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Goddess of Sacrifices[1]
Agni with Svaha
MantraOm Svaha
Personal information
ParentsDaksha (father) and Prasuti (mother)[a]
ChildrenPavaka, Pavamana, Shuchi, Agneya, Skanda[2]

Svaha (Sanskrit: स्वाहा, IAST: Svāhā), also referred to as Manyanti, is the Hindu goddess of sacrifices featured in the Vedas.[4] She is the consort of Agni, and the daughter of either Daksha or Brihaspati, depending on the literary tradition. According to the Brahmavaivarta Purana, she is an aspect of Prakriti (nature), an element without which Agni cannot sustain.[5]

Additionally, in Hinduism, the Sanskrit lexical item svāhā (romanized Sanskrit transcription; Devanagari: स्वाहा; Chinese: 薩婆訶, sà pó hē, Japanese: sowaka; Tibetan: སྭཱ་ཧཱ་ sw'a h'a; Korean: 사바하, sabaha) is a denouement used at the end of a mantra, which is invoked during yajna fire sacrifices and worship.[6] Svāhā is chanted to offer oblation to the gods.[7][8] As a feminine noun, svāhā in the Rigveda may also mean oblation (to Agni or Indra). Svaha is also considered to mean an auspicious ending.


Etymologically, the Sanskrit term derives from the root words सू sū- "good" and आहा -āhā "to call".[8][9]


Svaha is personified as a goddess and as the consort of Agni. According to the Brahmavidya Upanishad, Svaha represents the shakti or power that cannot be burned by Agni.[10] In the Upanishads, Svaha confesses to be enamoured by Agni and wishes to dwell with him. Hence, the deities state that oblations would be offered to Agni while invoking her name during hymns, allowing Svaha to dwell with Agni in perpetuity.[11]

In some versions, she is one of the many divine mothers of Kartikeya (Skanda). She is also the mother of Agneya (Aagneya) — the daughter of Agni. She is considered to be a daughter of Daksha and his consort Prasuti. She is thought to preside over burnt offerings. Her body is said to consist of the four Vedas and her six limbs are considered to be the six Angas of the Vedas.


In the Mahabharata Vana Parva, Markandeya narrates her story to the Pandavas. Svaha was the daughter of Daksha. She fell in love with the God of Fire, Agni, and was pursuing him. Agni did not notice her. He presided over the sacrificial rituals of the Saptarishis. The deity became highly besotted with the wives of the Saptarishis who were so ravishing that he kept staring at them.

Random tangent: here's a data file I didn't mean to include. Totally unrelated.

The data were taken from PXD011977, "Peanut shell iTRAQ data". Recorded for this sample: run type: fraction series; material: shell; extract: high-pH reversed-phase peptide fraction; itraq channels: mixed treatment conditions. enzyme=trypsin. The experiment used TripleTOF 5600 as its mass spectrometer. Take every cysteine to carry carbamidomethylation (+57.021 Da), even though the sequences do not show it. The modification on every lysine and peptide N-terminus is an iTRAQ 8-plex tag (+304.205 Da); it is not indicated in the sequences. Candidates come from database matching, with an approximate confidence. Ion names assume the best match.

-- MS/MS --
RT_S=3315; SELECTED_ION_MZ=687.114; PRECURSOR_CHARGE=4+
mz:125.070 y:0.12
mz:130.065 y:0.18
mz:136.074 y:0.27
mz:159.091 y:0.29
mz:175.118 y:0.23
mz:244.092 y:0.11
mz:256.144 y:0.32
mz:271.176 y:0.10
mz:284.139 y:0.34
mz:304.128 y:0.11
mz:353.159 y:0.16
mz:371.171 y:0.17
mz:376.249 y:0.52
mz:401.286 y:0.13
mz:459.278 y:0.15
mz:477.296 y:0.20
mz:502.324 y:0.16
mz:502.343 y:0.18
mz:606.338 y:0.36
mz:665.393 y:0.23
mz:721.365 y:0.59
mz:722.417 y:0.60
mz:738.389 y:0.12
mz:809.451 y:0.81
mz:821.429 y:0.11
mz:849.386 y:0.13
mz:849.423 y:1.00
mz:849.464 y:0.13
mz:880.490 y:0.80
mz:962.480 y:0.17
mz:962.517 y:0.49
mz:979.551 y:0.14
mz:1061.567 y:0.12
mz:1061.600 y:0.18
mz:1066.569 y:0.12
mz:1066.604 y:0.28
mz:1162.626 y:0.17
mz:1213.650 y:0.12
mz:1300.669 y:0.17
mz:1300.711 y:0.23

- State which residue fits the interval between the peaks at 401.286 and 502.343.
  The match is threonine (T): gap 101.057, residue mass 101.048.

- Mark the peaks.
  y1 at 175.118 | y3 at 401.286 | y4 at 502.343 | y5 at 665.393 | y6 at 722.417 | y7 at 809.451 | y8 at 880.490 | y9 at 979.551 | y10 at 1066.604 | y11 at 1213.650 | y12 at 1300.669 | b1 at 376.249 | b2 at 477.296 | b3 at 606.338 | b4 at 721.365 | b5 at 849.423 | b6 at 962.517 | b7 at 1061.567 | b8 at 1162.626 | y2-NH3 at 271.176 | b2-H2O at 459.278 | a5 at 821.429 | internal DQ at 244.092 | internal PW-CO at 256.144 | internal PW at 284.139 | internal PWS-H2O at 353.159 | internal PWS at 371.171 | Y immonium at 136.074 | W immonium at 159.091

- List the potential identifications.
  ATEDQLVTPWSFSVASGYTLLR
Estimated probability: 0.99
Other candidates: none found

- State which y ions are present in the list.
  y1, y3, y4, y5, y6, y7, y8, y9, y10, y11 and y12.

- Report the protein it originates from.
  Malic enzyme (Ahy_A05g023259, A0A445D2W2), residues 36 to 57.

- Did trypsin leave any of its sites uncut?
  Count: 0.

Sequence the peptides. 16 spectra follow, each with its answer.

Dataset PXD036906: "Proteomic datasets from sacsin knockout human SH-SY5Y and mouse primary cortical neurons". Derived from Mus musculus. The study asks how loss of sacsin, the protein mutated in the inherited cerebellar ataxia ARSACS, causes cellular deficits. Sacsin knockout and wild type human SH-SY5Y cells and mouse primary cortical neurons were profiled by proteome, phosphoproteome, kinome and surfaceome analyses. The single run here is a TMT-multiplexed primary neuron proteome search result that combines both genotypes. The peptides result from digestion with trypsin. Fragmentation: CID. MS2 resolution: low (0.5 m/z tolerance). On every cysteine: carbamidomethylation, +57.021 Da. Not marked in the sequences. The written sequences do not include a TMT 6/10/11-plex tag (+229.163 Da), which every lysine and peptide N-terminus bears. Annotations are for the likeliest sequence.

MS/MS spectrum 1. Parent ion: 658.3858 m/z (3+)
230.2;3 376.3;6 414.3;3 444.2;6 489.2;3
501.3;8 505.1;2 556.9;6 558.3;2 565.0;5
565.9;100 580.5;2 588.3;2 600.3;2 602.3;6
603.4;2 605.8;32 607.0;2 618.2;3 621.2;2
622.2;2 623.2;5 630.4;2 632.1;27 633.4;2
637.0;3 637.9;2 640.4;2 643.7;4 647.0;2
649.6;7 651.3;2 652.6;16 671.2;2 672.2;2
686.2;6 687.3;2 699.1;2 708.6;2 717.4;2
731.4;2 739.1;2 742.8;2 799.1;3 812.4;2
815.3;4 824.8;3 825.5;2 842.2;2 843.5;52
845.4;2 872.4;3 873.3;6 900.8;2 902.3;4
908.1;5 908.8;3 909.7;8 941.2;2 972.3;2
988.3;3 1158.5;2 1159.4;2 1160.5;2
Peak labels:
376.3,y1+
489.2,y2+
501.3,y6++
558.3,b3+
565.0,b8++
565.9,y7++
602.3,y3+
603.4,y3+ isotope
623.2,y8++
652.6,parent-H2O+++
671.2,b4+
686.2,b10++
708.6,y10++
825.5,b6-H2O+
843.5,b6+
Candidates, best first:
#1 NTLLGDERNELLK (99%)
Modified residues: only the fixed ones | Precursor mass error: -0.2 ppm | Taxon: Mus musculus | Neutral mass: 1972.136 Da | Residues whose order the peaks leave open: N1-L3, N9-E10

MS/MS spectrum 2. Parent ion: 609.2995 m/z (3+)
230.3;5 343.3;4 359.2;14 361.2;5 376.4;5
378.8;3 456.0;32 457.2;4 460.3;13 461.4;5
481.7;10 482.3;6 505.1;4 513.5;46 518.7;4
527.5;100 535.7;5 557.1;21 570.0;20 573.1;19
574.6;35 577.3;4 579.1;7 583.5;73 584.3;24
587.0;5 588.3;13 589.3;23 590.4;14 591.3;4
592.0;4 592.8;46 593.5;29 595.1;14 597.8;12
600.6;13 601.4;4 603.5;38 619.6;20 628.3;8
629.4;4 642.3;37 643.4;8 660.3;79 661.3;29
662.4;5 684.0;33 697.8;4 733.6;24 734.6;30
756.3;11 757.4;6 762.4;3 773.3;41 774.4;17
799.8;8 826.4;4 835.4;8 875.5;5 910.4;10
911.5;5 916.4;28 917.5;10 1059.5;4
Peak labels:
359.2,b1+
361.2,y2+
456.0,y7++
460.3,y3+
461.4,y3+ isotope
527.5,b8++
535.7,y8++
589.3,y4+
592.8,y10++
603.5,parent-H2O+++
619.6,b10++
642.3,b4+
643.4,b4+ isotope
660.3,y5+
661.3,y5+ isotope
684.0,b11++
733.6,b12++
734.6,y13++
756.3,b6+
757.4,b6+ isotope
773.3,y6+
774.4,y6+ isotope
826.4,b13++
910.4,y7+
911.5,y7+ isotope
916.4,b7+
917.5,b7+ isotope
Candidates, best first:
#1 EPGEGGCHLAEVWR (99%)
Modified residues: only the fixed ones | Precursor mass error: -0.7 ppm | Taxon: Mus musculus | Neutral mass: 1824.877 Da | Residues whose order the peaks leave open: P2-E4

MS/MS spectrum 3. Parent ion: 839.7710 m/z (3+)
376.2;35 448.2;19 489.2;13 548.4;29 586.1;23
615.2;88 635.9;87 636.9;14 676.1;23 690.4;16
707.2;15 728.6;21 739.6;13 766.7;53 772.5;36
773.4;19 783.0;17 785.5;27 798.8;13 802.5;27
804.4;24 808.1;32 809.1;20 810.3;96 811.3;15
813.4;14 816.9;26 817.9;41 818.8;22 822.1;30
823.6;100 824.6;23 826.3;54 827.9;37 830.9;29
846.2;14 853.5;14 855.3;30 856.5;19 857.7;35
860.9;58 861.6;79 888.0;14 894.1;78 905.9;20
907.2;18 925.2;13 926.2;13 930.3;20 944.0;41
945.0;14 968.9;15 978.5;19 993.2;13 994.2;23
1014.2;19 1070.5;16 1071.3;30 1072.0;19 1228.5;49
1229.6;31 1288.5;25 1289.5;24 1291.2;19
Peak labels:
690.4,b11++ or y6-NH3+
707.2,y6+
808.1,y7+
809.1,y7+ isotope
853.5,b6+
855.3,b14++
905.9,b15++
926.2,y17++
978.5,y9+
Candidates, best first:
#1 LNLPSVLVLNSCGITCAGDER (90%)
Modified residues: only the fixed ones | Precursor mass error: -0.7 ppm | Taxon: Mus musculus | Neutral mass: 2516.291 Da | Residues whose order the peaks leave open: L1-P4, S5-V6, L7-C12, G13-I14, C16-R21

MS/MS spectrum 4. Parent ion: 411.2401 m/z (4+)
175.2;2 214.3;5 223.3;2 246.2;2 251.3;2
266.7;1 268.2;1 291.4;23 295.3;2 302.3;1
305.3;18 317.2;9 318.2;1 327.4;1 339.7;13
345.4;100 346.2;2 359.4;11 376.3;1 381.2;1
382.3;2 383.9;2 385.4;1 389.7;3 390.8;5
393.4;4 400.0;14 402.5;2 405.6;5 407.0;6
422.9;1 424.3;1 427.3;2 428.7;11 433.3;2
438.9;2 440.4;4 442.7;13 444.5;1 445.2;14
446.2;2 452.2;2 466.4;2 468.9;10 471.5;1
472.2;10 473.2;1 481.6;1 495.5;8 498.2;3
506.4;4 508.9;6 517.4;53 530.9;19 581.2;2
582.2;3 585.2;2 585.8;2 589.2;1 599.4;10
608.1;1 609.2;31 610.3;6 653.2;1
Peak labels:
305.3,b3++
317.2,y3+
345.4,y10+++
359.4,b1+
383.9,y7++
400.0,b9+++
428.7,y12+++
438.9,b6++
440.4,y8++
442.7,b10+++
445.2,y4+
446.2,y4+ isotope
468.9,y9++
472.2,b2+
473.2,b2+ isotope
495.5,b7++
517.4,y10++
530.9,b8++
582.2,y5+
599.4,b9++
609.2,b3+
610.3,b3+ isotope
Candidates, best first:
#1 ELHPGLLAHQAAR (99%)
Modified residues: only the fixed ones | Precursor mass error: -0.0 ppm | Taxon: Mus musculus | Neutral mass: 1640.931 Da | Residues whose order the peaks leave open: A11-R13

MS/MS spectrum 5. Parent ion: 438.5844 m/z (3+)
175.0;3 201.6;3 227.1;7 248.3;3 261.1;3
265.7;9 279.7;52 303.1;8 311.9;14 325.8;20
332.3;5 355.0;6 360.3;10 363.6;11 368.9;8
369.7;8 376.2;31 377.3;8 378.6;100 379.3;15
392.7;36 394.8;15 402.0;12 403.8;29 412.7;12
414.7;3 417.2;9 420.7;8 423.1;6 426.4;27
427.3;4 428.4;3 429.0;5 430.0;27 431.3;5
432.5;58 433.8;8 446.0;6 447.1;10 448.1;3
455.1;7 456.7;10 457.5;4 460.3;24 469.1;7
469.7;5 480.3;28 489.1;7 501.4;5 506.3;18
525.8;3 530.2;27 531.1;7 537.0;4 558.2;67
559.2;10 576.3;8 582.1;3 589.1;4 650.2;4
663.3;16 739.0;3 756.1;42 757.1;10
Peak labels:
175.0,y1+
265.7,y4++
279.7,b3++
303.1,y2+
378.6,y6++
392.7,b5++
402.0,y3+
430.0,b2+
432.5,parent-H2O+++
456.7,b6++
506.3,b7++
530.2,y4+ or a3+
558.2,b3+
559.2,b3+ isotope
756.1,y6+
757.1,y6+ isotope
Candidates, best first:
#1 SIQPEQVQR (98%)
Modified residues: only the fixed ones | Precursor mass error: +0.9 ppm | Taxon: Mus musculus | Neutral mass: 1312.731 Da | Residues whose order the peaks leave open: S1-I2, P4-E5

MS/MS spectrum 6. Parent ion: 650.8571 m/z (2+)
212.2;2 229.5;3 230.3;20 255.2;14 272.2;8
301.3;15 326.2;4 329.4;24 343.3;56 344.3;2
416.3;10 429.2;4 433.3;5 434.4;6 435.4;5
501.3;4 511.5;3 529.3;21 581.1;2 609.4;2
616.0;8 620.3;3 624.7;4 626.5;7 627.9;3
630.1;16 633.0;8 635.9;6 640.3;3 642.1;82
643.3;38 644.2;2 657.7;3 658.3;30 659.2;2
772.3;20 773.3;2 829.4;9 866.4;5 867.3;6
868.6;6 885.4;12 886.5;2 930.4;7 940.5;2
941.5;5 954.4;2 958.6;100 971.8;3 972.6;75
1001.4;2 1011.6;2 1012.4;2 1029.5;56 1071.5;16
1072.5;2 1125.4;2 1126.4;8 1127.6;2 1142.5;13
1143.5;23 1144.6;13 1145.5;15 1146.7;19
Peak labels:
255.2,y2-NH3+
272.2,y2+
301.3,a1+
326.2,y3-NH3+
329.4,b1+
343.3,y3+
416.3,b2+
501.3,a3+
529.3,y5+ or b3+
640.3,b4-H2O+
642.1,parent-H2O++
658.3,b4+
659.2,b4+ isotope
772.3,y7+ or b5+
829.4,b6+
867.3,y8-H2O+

Finally, Agni could not bear the guilt of longing for wives belonging to someone else and he went to the forests to perform penances. Svaha followed him and understood his desire. She took the forms of the wives of the Saptarishis (though she was unable to take the form of Arundhati, wife of Vashishtha) and approached Agni six times, seducing him and throwing the seed of each union into a golden pot, from which Skanda was born.[12]


Brahmanda Purana[edit]

The Brahmanda Purana mentions the names of the children of Svaha: Pavamāna, Pāvaka, and Śuci.[13]

Devi Bhagavata Purana[edit]

In the Devi Bhagavata Purana, Narayana offers Narada the procedure to meditate upon Svaha:[14]

The following is the Dhyānam (meditation) of Svāhā Devī :-- O Devī Svāhā! Thou art embodied of the Mantras; Thou art the success of the Mantras; Thou art Thyself a Siddhā; Thou givest success and the fruits of actions to men; Thou dost good to all. Thus meditating, one should offer Pādya (water for washing the feet), etc., uttering the basic Mantra; success then comes to him. Now hear about the Radical Seed Mantra. The said mantra (Mūla mantra) is this :-- “Om Hrīm Śrīm Vahnijāyāyai Devyai Svāhā.” If the Devī be worshipped with this Mantra, all the desires come to a successful issue.

— Devi Bhagavata Purana, Book 9, Chapter 43


  1. ^ In some texts, Svaha is mentioned as the daughter of Brihaspati and Tara.[2]


  1. ^ Hertel, Bradley R.; Humes, Cynthia Ann (January 1993). Living Banaras: Hindu Religion in Cultural Context. ISBN 9780791413319.
  2. ^ a b Dalal, Roshen (18 April 2014). Hinduism: An Alphabetical Guide. ISBN 9788184752779.
  3. ^ Antonio Rigopoulos (1998). Dattatreya: The Immortal Guru, Yogin, and Avatara: A Study of the Transformative and Inclusive Character of a Multi-faceted Hindu Deity. State University of New York Press. p. 72. ISBN 978-0-7914-3696-7.
  4. ^ Hertel, Bradley R.; Humes, Cynthia Ann (1 January 1993). Living Banaras: Hindu Religion in Cultural Context. SUNY Press. p. 232. ISBN 978-0-7914-1331-9.
  5. ^ Dalal, Roshen (18 April 2014). Hinduism: An Alphabetical Guide. Penguin UK. ISBN 978-81-8475-277-9.
  6. ^ Pal, Ankit (September 2020). "why do we say swaha at the end of Mantra during Havan". Newstrend. Retrieved 4 March 2021.
  7. ^ Cappeller, Carl (1891). A Sanskrit-English Dictionary, Based Upon the St. Petersburg Lexicons. K. Paul.
  8. ^ a b Franco, Rendich (14 December 2013). Comparative etymological Dictionary of classical Indo-European languages: Indo-European - Sanskrit - Greek - Latin. Rendich Franco.
  9. ^ "The mantric word svaha". Retrieved 4 March 2021.
  10. ^ Dalal, Roshen (18 April 2014). Hinduism: An Alphabetical Guide. Penguin UK. ISBN 978-81-8475-277-9.
  11. ^ Original Sanskrit texts on the origin and progress of the religion and institutions of India. Williams and Norgate. 1863.
  12. ^ Hertel, Bradley R.; Humes, Cynthia Ann (1 January 1993). Living Banaras: Hindu Religion in Cultural Context. SUNY Press. p. 232. ISBN 978-0-7914-1331-9.
  13. ^ (12 June 2019). "The race of Agni [Chapter 12]". Retrieved 18 September 2022.
  14. ^ (15 May 2013). "On the history of Svāhā [Chapter 43]". Retrieved 18 September 2022.